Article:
The first-quarter market boom was indeed impressive, with the S&P 500 Index surging 12% during the initial three months of 2012. The broad-based buying we witnessed in the market was especially strong in the financial, technology and consumer discretionary sectors, with each of these three S&P sectors leading the bullish charge.
The table below is a look at Bloomberg’s data showing the nine exchange-traded funds (ETFs) representing each respective sector:
As you can see, financials were the biggest winners in Q1, with the Financial Select Sector SPDR (NYSE:XLF) capturing top honors. This measure of bank stocks spiked 21.88% in the quarter as it rode gains in top components Wells Fargo (NYSE:WFC), JPMorgan Chase (NYSE:JPM), Citigroup (NYSE:C) and Bank of America (NYSE:BAC). Bank stocks surged after the Federal Reserve announced that most banks had passed the latest “stress test” with flying colors.
In second place was technology stocks, with the Technology Select Sector SPDR (NYSE:XLK) surging 18.89% in the first three months of 2012. This high-profile sector has many of the most desirable growth stocks, including Apple (NASDAQ:AAPL), IBM (NYSE:IBM) and Intel (NASDAQ:INTC). The appetite for stocks in the segment helped XLK enjoy one of its best quarters in years.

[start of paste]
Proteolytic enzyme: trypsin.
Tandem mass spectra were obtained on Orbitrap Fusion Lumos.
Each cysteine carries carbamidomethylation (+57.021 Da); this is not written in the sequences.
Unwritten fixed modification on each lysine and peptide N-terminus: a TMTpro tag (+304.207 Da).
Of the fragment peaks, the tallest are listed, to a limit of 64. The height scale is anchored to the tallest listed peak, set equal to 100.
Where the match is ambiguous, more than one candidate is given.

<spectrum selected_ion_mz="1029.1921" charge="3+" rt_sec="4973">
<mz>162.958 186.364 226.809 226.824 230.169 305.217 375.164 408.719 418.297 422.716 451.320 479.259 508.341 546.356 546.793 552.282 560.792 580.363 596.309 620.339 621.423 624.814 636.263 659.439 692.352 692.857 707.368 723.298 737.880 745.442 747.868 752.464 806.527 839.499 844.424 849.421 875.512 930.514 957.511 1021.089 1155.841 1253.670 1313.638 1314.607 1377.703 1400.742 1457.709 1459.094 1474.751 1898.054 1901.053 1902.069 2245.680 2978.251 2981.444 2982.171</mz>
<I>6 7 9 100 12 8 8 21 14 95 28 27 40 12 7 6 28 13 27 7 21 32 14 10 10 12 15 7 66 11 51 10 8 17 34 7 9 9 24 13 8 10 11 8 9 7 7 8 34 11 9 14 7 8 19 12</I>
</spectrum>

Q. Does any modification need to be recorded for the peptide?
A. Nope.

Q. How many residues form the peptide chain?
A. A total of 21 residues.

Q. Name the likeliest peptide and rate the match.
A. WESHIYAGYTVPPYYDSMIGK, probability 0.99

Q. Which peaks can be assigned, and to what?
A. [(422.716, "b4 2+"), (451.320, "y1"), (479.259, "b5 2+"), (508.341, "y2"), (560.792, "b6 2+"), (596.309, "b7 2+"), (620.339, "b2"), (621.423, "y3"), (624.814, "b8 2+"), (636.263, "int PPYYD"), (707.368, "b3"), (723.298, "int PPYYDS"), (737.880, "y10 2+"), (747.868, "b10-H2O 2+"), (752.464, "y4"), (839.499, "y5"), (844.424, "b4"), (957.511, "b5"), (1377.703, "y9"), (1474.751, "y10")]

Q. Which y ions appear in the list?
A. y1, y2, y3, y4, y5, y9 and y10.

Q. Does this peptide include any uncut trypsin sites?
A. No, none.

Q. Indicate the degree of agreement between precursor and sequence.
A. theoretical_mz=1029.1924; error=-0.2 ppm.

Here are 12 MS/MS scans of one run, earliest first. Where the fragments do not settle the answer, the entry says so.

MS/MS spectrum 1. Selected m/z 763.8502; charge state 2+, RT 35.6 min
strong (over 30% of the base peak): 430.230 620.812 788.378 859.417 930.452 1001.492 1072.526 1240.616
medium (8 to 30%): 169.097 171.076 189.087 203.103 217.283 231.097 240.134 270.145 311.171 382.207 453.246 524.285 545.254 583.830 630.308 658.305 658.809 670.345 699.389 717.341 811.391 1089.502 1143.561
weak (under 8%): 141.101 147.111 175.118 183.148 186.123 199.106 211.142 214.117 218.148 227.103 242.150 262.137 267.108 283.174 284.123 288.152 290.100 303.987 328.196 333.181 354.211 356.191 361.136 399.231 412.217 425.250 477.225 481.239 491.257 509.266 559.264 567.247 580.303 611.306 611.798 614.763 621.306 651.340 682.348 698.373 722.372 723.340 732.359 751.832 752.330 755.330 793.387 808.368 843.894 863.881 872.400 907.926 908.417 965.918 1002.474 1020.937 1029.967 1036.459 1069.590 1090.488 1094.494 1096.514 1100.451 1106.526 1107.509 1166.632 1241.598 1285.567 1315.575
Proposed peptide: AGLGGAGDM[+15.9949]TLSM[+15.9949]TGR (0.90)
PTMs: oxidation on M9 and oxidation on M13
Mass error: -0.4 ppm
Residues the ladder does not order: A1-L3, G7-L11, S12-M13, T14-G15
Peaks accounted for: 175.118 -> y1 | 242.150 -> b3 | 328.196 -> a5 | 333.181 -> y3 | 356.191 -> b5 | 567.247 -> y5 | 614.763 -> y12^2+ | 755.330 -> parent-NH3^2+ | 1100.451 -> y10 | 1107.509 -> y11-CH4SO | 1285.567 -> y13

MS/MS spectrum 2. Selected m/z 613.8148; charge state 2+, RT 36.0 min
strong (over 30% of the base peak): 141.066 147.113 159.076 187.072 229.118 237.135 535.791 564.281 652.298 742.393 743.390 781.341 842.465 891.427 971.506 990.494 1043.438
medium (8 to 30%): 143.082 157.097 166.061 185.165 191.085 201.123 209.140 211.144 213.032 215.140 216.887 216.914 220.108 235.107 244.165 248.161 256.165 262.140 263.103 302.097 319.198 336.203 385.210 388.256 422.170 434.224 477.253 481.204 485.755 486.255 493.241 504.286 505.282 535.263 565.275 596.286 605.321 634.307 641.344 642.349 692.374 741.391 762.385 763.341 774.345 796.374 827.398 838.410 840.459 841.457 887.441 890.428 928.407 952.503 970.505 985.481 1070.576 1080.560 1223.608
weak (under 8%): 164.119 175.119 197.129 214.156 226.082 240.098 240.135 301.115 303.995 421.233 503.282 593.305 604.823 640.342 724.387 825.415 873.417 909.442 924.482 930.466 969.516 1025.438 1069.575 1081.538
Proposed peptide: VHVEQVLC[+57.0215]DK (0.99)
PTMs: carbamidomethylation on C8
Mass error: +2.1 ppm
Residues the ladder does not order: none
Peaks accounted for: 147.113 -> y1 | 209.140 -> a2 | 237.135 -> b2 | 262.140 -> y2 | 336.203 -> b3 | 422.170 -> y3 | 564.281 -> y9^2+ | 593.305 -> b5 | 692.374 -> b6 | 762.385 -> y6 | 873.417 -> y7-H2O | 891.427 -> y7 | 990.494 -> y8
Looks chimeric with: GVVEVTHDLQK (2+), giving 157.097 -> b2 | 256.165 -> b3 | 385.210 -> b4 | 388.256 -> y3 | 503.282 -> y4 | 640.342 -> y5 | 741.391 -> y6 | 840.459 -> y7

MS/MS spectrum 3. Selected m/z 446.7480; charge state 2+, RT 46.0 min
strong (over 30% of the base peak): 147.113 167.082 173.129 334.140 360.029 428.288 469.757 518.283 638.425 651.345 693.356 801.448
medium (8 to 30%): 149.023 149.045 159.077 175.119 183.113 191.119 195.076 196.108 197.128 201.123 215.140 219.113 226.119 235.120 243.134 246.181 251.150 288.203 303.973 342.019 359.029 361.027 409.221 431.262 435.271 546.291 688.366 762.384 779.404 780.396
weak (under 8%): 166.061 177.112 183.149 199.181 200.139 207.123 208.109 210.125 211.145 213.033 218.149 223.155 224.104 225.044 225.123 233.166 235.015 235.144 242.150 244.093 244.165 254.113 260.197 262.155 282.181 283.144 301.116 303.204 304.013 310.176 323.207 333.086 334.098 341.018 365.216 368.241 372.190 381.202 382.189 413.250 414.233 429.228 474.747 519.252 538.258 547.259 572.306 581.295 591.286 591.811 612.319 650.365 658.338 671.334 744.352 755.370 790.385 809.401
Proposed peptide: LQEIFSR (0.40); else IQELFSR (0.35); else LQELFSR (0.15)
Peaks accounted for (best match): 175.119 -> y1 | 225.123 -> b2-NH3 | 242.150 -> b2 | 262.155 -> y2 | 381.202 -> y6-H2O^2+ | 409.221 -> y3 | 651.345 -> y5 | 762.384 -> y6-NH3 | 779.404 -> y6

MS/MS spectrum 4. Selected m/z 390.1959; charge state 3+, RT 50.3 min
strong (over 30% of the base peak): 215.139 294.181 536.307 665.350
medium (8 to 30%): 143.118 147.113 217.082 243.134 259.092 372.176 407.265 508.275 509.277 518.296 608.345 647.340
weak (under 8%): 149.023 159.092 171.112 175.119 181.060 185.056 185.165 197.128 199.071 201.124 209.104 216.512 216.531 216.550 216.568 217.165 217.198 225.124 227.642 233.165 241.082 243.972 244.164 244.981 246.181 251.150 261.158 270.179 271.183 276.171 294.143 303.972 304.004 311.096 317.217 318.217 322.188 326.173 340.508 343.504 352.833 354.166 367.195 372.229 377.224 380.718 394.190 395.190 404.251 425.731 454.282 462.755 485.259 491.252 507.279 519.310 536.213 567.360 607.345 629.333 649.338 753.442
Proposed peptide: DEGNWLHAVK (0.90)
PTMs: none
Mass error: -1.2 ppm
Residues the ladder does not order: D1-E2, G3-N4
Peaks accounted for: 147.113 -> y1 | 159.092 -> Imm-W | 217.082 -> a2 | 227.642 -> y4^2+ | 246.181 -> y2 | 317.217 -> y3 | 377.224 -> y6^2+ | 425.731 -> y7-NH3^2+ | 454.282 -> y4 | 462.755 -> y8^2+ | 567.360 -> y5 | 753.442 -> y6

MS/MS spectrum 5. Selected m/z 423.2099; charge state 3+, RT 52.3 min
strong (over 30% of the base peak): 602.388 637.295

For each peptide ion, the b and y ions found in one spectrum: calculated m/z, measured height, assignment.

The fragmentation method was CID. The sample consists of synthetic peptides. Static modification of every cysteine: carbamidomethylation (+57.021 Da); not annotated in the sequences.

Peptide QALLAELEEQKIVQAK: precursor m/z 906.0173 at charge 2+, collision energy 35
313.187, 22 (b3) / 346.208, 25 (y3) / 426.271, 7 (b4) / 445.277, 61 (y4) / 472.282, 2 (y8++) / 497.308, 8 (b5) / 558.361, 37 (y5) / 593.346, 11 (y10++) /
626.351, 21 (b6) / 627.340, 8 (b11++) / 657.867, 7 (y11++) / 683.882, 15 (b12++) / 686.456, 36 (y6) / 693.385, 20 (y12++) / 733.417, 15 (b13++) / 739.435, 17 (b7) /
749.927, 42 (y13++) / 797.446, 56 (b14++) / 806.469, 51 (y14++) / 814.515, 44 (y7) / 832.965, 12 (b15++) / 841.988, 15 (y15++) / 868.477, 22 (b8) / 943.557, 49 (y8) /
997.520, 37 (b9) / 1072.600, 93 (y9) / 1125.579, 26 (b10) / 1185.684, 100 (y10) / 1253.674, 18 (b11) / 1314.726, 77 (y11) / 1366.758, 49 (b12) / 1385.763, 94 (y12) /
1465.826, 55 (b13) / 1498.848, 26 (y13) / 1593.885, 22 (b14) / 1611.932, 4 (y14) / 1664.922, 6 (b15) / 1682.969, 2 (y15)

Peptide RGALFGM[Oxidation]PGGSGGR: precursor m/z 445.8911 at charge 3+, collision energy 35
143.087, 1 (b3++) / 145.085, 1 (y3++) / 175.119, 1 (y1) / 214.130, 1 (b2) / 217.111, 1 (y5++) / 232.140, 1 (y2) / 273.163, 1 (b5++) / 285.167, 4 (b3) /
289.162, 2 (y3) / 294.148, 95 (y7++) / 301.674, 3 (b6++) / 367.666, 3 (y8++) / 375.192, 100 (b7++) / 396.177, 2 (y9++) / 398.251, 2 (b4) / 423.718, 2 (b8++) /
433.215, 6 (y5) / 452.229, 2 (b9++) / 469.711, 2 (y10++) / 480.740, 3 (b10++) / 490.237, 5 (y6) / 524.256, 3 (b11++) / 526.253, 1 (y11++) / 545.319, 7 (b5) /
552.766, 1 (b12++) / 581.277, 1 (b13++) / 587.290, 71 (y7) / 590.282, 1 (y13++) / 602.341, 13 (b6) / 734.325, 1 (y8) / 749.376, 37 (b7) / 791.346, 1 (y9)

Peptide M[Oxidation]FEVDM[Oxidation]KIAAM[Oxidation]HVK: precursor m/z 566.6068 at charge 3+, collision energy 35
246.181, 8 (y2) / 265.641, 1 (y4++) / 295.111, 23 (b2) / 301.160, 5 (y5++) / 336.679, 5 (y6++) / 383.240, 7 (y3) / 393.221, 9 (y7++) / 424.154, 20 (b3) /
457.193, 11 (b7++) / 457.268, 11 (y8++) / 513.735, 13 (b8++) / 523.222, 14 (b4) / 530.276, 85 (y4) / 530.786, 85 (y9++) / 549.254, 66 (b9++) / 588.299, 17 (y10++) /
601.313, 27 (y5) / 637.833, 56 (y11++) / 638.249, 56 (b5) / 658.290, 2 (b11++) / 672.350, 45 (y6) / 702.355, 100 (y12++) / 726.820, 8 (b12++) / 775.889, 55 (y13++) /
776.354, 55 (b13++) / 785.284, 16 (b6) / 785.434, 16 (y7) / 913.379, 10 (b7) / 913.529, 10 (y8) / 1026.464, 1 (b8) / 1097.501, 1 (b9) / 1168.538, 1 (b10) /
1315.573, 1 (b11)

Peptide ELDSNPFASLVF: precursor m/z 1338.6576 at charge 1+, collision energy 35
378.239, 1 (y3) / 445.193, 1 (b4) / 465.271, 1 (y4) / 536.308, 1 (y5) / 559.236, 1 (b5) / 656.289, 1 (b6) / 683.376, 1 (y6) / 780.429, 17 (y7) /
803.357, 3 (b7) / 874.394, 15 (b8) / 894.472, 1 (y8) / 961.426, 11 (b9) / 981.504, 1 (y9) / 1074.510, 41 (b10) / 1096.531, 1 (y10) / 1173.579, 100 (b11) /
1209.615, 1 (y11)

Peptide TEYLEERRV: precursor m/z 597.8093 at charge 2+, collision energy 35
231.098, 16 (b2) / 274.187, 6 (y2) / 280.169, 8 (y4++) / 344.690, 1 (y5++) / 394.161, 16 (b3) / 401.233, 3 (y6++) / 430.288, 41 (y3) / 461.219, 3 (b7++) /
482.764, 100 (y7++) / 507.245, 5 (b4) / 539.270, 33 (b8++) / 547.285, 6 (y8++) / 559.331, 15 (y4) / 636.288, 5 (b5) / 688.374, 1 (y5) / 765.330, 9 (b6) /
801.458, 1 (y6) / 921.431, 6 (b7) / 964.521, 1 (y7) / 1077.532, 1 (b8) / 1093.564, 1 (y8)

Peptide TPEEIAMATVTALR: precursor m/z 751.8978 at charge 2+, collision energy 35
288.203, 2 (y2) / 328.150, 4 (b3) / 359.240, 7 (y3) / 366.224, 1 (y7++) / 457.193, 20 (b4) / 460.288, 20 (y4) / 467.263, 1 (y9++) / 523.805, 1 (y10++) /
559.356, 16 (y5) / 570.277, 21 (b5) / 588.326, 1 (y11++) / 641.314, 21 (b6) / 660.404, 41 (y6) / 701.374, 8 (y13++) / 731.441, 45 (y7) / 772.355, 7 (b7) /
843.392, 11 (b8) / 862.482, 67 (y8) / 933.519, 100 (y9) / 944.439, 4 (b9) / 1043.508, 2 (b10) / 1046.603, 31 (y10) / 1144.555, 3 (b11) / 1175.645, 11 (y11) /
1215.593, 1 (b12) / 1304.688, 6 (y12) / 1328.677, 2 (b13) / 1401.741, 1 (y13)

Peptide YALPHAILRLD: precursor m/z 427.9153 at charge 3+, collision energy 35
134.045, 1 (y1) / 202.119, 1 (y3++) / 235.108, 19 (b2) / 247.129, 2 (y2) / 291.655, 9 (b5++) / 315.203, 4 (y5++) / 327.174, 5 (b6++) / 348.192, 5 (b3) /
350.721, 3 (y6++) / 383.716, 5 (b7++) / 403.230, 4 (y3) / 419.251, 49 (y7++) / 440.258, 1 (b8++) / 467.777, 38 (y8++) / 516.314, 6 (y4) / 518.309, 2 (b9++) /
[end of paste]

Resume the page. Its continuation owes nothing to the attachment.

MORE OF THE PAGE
The gains in the Consumer Discretionary Select Sector SPDR (NYSE:XLY) also were strong in Q1, as people spent a lot of money with stalwarts in the sector such as McDonald’s (NYSE:MCD), Comcast (NASDAQ:CMCSA) and Amazon.com (NASDAQ:AMZN).
Interestingly, energy stocks posted only modest gains despite a big rise in the price of crude oil and gasoline. In fact, the Energy Select Sector SPDR (NYSE:XLE), an ETF that holds the largest companies in the energy space, rose just 4.18% in Q1. That performance was bested nearly threefold by the S&P 500, and it put XLE near the bottom of the performance table. Top holdings in this fund include energy giants Exxon Mobil (NYSE:XOM) and Chevron Corp (NYSE:CVX), and both were basically flat for the quarter. The large weighting of these stocks in XLE contributed to the mediocre sector showing.
The worst-performing group so far in 2012 has been utilities. The Utilities Select Sector SPDR (NYSE:XLU) was down 1.7%, and was the only S&P sector with a loss in Q1. Stocks in this space such as Dominion Resources (NYSE:D) and Exelon Corp (NYSE:EXC) sold off in the quarter, as money migrated from stable, low-beta sectors like utilities to financials and tech.
The sector performance through Q1 clearly shows that the risk trade is on, and if that risk-trade mentality continues dominating the market in Q2, we could be looking at very similar rankings three months from now.
As of this writing, Jim Woods did not hold a position in any of the aforementioned securities.